NASCAR closes another cheating loophole

In NASCAR, cheating isn't what matters, it's whether you get caught or not that counts. Cheating has been a way of life in NASCAR for 55 years

NASCAR has made a significant change in the inspection process for 2017.

In years past, if a car failed one the inspection stations, the team would pull it out of line, make repairs and send it back on through.

Sometimes, a team would pull a car out of line and correct the problem, but at the same time make other changes to areas of the car that had already passed inspection and wouldn’t get checked again.

This year, though, if a car flunks any part of inspection, it has to go through the entire process again.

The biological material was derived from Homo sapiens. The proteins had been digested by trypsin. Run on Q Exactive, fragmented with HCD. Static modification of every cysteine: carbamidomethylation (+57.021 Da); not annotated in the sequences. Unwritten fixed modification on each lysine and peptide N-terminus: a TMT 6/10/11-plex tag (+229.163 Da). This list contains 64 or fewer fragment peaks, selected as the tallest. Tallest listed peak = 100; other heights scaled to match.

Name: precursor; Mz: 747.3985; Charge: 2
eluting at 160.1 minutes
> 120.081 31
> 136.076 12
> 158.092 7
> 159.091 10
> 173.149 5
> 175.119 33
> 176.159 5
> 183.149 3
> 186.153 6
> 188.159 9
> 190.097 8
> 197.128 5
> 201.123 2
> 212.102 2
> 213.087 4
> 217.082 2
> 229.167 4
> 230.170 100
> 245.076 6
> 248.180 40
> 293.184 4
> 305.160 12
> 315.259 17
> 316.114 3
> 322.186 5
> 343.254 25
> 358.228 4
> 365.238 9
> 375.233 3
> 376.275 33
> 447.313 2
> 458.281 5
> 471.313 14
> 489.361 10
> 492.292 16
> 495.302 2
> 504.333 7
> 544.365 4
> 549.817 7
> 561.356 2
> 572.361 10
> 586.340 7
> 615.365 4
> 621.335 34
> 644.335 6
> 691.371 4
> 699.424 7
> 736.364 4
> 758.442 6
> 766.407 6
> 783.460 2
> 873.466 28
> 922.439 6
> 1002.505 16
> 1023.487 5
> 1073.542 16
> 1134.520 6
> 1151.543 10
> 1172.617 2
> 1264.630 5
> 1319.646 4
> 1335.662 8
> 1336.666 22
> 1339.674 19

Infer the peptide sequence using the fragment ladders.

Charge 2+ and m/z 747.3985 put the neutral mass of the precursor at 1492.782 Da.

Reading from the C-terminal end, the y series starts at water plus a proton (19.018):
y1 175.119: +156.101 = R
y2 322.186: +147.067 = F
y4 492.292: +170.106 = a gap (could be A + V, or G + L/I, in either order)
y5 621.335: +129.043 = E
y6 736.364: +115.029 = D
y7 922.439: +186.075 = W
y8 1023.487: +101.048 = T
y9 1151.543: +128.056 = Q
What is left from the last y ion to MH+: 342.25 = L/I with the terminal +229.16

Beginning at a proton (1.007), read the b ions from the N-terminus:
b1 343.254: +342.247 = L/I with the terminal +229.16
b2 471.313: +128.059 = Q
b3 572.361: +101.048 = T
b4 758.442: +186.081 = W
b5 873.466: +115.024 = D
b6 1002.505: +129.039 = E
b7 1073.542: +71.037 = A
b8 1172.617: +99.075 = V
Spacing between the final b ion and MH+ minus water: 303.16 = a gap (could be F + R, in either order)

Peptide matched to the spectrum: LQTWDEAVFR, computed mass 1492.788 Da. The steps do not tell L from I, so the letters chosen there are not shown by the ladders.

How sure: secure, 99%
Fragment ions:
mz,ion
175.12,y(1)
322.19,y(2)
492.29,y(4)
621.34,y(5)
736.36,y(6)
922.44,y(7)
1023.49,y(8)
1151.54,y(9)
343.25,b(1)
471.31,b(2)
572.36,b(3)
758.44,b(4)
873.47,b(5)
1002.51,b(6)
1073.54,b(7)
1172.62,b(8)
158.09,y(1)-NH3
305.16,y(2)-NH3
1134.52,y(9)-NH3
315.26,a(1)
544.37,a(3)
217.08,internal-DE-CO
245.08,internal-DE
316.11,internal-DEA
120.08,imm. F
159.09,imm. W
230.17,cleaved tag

In an exclusive interview with Thursday morning, NASCAR Senior Vice President of Competition Scott Miller explained why the sanctioning body made the change.

"That was a reaction to several different things with several different people’s input," said Miller. "The teams were struggling with some of what was going on. NASCAR was struggling with some of what was going on in the old process, as well as the O.E.M.s (automakers)."

"We as a sanctioning body have more of a way to kind of maintain custody of those cars as they go through inspection and make sure that the teams aren’t passing one station and then working on the car to circumvent that station as they pass through the rest," said Miller.

Now, Miller said, "They need to pass them all and be clean in them all before they are actually allowed out for competition." Tom Jensen/Fox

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